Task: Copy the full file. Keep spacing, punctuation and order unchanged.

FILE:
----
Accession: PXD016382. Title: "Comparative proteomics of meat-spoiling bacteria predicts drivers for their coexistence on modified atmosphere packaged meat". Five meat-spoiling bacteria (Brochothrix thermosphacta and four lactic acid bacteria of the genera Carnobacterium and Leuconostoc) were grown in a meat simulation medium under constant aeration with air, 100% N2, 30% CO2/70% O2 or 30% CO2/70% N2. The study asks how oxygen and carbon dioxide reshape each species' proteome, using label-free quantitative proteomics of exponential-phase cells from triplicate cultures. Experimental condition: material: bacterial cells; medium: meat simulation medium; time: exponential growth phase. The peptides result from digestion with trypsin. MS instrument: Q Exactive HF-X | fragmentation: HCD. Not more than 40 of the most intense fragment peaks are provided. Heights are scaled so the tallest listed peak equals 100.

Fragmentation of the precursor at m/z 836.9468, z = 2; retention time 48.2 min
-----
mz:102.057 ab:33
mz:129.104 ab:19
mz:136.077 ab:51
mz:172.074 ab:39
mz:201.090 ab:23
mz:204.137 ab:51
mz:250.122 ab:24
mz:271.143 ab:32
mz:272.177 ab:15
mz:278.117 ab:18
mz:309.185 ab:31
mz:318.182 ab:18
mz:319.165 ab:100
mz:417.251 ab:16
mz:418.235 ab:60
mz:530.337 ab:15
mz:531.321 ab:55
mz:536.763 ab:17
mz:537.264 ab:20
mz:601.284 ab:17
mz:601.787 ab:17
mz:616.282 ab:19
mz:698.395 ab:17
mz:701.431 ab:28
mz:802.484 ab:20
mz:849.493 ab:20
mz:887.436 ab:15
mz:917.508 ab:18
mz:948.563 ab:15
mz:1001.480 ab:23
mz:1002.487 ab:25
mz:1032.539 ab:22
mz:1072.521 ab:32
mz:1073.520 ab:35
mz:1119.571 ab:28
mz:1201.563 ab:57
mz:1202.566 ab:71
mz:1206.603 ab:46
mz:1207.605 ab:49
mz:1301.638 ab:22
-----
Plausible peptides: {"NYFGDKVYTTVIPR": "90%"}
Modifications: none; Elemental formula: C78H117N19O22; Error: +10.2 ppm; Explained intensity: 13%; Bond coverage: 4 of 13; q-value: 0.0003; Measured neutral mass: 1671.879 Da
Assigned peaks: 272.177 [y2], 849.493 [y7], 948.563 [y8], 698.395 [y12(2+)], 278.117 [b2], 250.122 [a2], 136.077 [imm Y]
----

Accession: PXD016382. Title: "Comparative proteomics of meat-spoiling bacteria predicts drivers for their coexistence on modified atmosphere packaged meat". Five meat-spoiling bacteria (Brochothrix thermosphacta and four lactic acid bacteria of the genera Carnobacterium and Leuconostoc) were grown in a meat simulation medium under constant aeration with air, 100% N2, 30% CO2/70% O2 or 30% CO2/70% N2. The study asks how oxygen and carbon dioxide reshape each species' proteome, using label-free quantitative proteomics of exponential-phase cells from triplicate cultures. Experimental condition: material: bacterial cells; medium: meat simulation medium; time: exponential growth phase. The peptides result from digestion with trypsin. MS instrument: Q Exactive HF-X | fragmentation: HCD. Not more than 40 of the most intense fragment peaks are provided. Heights are scaled so the tallest listed peak equals 100.

Fragmentation of the precursor at m/z 836.9468, z = 2; retention time 48.2 min
-----
mz:102.057 ab:33
mz:129.104 ab:19
mz:136.077 ab:51
mz:172.074 ab:39
mz:201.090 ab:23
mz:204.137 ab:51
mz:250.122 ab:24
mz:271.143 ab:32
mz:272.177 ab:15
mz:278.117 ab:18
mz:309.185 ab:31
mz:318.182 ab:18
mz:319.165 ab:100
mz:417.251 ab:16
mz:418.235 ab:60
mz:530.337 ab:15
mz:531.321 ab:55
mz:536.763 ab:17
mz:537.264 ab:20
mz:601.284 ab:17
mz:601.787 ab:17
mz:616.282 ab:19
mz:698.395 ab:17
mz:701.431 ab:28
mz:802.484 ab:20
mz:849.493 ab:20
mz:887.436 ab:15
mz:917.508 ab:18
mz:948.563 ab:15
mz:1001.480 ab:23
mz:1002.487 ab:25
mz:1032.539 ab:22
mz:1072.521 ab:32
mz:1073.520 ab:35
mz:1119.571 ab:28
mz:1201.563 ab:57
mz:1202.566 ab:71
mz:1206.603 ab:46
mz:1207.605 ab:49
mz:1301.638 ab:22
-----
Plausible peptides: {"NYFGDKVYTTVIPR": "90%"}
Modifications: none; Elemental formula: C78H117N19O22; Error: +10.2 ppm; Explained intensity: 13%; Bond coverage: 4 of 13; q-value: 0.0003; Measured neutral mass: 1671.879 Da
Assigned peaks: 272.177 [y2], 849.493 [y7], 948.563 [y8], 698.395 [y12(2+)], 278.117 [b2], 250.122 [a2], 136.077 [imm Y]